Britain’s first 3-parent IVF baby medical team granted licence
Britain’s fertility regulator on Thursday granted doctors the first UK licence to create babies using a three-parent IVF technique designed to prevent inherited genetic diseases.
The licence, granted to a team of doctors in Newcastle, northern England, means the first child created in Britain using the mitochondrial pronuclear transfer technique could be born before the end of this year.
Critics of the treatment say it is a dangerous step that will lead to the creation of genetically modified designer babies.” But the medical team at the Newcastle Fertility Centre said they were delighted with the decision “to help families affected by these devastating diseases.”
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“Many years of research have led to the development of pronuclear transfer as a treatment to reduce the risk of mothers transmitting disease to their children,” said Mary Herbert, a professor of Reproductive Biology at the Centre.
“It’s a great testament to the regulatory system here in the UK that research innovation can be applied in treatment.”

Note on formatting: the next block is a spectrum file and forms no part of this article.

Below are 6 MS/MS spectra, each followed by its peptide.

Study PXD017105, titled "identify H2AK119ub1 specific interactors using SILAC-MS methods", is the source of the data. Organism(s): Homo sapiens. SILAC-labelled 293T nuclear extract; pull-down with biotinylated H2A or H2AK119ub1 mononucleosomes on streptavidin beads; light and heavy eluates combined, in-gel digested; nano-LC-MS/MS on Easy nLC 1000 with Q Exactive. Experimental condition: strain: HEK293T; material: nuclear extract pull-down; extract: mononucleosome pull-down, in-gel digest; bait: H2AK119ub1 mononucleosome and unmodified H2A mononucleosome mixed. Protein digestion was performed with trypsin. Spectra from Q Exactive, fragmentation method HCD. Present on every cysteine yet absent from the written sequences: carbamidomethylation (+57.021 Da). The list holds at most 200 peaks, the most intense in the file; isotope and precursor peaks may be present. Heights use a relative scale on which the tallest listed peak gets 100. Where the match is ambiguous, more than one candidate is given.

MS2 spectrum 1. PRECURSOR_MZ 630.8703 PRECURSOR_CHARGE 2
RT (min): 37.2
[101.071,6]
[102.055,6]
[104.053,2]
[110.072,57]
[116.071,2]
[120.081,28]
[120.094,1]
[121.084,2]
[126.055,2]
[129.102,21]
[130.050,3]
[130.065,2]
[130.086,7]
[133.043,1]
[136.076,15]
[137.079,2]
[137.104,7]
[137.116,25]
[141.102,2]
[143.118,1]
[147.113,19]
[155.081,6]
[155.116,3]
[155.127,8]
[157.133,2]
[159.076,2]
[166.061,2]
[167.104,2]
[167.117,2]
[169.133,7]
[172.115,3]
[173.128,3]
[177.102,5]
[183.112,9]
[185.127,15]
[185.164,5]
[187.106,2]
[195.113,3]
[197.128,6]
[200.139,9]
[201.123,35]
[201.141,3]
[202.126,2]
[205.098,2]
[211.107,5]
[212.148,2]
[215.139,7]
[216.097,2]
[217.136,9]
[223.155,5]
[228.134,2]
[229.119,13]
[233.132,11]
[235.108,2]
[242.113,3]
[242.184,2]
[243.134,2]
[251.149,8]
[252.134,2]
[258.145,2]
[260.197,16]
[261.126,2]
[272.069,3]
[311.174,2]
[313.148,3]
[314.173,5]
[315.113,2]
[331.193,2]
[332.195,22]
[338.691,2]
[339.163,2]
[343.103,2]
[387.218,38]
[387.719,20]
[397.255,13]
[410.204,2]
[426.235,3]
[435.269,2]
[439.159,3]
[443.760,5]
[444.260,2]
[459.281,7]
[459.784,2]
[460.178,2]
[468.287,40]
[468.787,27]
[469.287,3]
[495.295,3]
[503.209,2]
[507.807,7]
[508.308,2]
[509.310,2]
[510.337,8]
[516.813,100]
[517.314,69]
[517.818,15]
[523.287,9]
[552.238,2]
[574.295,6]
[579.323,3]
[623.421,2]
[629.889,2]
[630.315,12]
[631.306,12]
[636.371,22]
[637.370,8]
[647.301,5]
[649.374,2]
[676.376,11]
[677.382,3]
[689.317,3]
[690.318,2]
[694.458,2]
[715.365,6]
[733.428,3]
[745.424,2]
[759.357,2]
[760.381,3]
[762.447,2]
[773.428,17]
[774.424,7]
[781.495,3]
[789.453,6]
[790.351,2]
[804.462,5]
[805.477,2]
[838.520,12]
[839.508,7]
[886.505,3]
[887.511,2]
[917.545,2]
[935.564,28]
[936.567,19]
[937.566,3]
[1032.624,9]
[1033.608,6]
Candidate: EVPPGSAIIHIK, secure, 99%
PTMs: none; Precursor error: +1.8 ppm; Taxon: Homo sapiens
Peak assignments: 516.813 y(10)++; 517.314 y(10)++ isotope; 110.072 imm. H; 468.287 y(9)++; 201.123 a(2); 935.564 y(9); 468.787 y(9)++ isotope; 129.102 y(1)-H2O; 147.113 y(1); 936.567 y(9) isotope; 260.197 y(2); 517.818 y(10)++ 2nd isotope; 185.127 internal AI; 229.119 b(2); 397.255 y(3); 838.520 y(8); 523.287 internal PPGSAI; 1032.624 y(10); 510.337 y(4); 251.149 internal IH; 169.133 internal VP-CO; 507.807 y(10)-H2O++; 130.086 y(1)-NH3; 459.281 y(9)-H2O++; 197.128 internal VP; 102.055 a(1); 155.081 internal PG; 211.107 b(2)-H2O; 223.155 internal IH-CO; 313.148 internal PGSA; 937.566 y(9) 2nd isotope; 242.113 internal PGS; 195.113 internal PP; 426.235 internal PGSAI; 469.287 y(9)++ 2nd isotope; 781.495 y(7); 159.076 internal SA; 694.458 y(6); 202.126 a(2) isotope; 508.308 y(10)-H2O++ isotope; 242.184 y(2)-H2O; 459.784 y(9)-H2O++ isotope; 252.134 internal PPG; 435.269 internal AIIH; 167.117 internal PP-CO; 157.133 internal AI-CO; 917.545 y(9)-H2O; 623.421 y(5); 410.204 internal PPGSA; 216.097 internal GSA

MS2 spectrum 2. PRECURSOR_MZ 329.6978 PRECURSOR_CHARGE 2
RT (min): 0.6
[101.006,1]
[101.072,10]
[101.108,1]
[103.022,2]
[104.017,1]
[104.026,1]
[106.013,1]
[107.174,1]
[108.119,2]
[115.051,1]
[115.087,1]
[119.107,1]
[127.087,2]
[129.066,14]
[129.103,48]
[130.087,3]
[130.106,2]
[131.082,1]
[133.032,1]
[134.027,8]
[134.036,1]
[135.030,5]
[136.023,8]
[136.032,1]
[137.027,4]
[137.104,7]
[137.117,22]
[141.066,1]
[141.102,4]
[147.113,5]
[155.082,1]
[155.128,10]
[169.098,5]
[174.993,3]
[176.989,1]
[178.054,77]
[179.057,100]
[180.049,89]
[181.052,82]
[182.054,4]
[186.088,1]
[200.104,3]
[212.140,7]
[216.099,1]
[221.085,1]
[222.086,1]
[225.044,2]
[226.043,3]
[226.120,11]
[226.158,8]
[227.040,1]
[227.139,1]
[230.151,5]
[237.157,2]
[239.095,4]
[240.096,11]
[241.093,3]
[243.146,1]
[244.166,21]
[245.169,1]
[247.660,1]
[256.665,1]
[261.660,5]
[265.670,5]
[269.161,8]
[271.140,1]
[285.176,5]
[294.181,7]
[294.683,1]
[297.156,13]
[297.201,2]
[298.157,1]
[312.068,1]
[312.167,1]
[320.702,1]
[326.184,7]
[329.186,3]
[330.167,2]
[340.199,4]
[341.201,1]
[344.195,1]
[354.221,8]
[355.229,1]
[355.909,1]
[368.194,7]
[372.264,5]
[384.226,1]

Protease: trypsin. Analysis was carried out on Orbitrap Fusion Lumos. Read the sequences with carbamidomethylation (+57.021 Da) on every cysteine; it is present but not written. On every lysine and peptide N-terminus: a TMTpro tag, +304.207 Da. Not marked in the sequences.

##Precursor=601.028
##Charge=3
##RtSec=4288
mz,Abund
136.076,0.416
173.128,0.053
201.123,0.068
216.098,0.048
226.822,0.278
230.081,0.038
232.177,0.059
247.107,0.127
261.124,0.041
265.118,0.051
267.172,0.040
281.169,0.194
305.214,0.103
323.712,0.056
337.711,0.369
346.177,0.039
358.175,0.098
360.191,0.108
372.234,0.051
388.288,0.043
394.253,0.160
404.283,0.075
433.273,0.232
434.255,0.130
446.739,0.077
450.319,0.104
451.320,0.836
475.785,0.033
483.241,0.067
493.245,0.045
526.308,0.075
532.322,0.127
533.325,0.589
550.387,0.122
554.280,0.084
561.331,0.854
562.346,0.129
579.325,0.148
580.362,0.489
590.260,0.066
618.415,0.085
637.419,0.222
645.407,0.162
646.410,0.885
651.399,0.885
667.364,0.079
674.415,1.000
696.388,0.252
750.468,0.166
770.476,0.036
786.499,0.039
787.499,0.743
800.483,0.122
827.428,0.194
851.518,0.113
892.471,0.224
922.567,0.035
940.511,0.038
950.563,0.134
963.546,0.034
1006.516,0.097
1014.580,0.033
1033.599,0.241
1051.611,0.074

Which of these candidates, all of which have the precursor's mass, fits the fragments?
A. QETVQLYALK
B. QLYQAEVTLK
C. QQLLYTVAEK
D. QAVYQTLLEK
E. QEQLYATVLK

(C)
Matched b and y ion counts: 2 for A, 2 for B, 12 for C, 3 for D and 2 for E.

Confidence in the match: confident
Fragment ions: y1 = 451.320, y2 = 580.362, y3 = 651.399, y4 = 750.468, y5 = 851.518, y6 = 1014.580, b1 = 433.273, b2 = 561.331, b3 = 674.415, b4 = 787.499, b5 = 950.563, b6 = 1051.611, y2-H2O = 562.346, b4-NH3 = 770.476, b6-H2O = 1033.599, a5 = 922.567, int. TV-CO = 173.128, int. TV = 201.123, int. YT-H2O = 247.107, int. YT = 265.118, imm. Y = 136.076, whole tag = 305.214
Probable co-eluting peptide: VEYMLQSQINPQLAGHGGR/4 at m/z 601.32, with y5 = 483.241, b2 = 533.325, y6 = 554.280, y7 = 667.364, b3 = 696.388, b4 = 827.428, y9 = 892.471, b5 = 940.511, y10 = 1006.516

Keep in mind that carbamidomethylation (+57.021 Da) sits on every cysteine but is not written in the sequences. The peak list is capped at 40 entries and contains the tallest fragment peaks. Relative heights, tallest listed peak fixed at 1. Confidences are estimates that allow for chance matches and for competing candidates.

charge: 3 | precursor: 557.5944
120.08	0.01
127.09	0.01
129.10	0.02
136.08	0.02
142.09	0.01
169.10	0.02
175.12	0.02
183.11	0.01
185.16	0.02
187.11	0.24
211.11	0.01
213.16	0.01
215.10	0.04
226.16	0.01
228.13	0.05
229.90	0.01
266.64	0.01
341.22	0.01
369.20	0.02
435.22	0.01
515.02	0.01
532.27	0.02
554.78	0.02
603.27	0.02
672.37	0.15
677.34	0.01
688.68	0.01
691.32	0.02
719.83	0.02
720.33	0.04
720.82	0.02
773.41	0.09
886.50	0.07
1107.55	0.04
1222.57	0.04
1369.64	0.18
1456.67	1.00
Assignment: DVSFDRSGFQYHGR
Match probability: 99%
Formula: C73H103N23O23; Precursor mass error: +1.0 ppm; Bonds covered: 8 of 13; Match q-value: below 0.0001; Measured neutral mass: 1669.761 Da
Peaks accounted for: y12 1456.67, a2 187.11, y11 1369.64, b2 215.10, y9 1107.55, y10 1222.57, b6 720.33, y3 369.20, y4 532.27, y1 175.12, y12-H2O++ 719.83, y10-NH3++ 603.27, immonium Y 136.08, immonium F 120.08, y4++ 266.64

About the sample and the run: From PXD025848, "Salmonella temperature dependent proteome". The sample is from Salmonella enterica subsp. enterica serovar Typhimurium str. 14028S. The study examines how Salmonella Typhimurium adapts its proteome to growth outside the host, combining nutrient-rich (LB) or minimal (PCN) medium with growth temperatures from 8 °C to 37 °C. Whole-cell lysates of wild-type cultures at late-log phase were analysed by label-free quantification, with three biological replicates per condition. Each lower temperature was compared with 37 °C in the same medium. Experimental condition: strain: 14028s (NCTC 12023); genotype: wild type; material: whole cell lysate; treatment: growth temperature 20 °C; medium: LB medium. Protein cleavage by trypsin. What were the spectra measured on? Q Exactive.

The technique involves intervening in the fertilization process to remove mitochondria, which act as tiny energy-generating batteries inside cells, and which — if faulty — can cause fatal heart problems, liver failure, brain disorders, blindness and muscular dystrophy.
The treatment is known as “three-parent” IVF because the babies, born from genetically modified embryos, would have DNA from a mother, a father and from a female donor.
It is designed to help families with mitochondrial diseases — incurable conditions passed down the maternal line that affect around one in 6,500 children worldwide.
Britain’s parliament voted last year to change the law to allow the treatments if and when they were ready for licensing.
But the regulator, the Human fertilization and Embryology Authority (HFEA), still had to approve each clinic and each patient on an individual basis before the treatment can be carried out.
Fertility specialists welcomed Thursday’s decision. Simon Fishel, managing director of CARE Fertility, said it was “excellent news” and “a milestone that all who care about medical health will welcome.”
Allan Pacey, a fertility expert at Sheffield University, said it was “a great day for science.”
While Britain has been at the forefront of scientific advances and ethical debate about pro-nuclear transfer techniques, it will not be the first country in the world to have children born using 3-parent IVF treatment.
The world’s first and so-far only known mitochondrial transfer baby was born in 2016 after U.S. doctors working at a clinic in Mexico helped a Jordanian couple conceive using the treatment.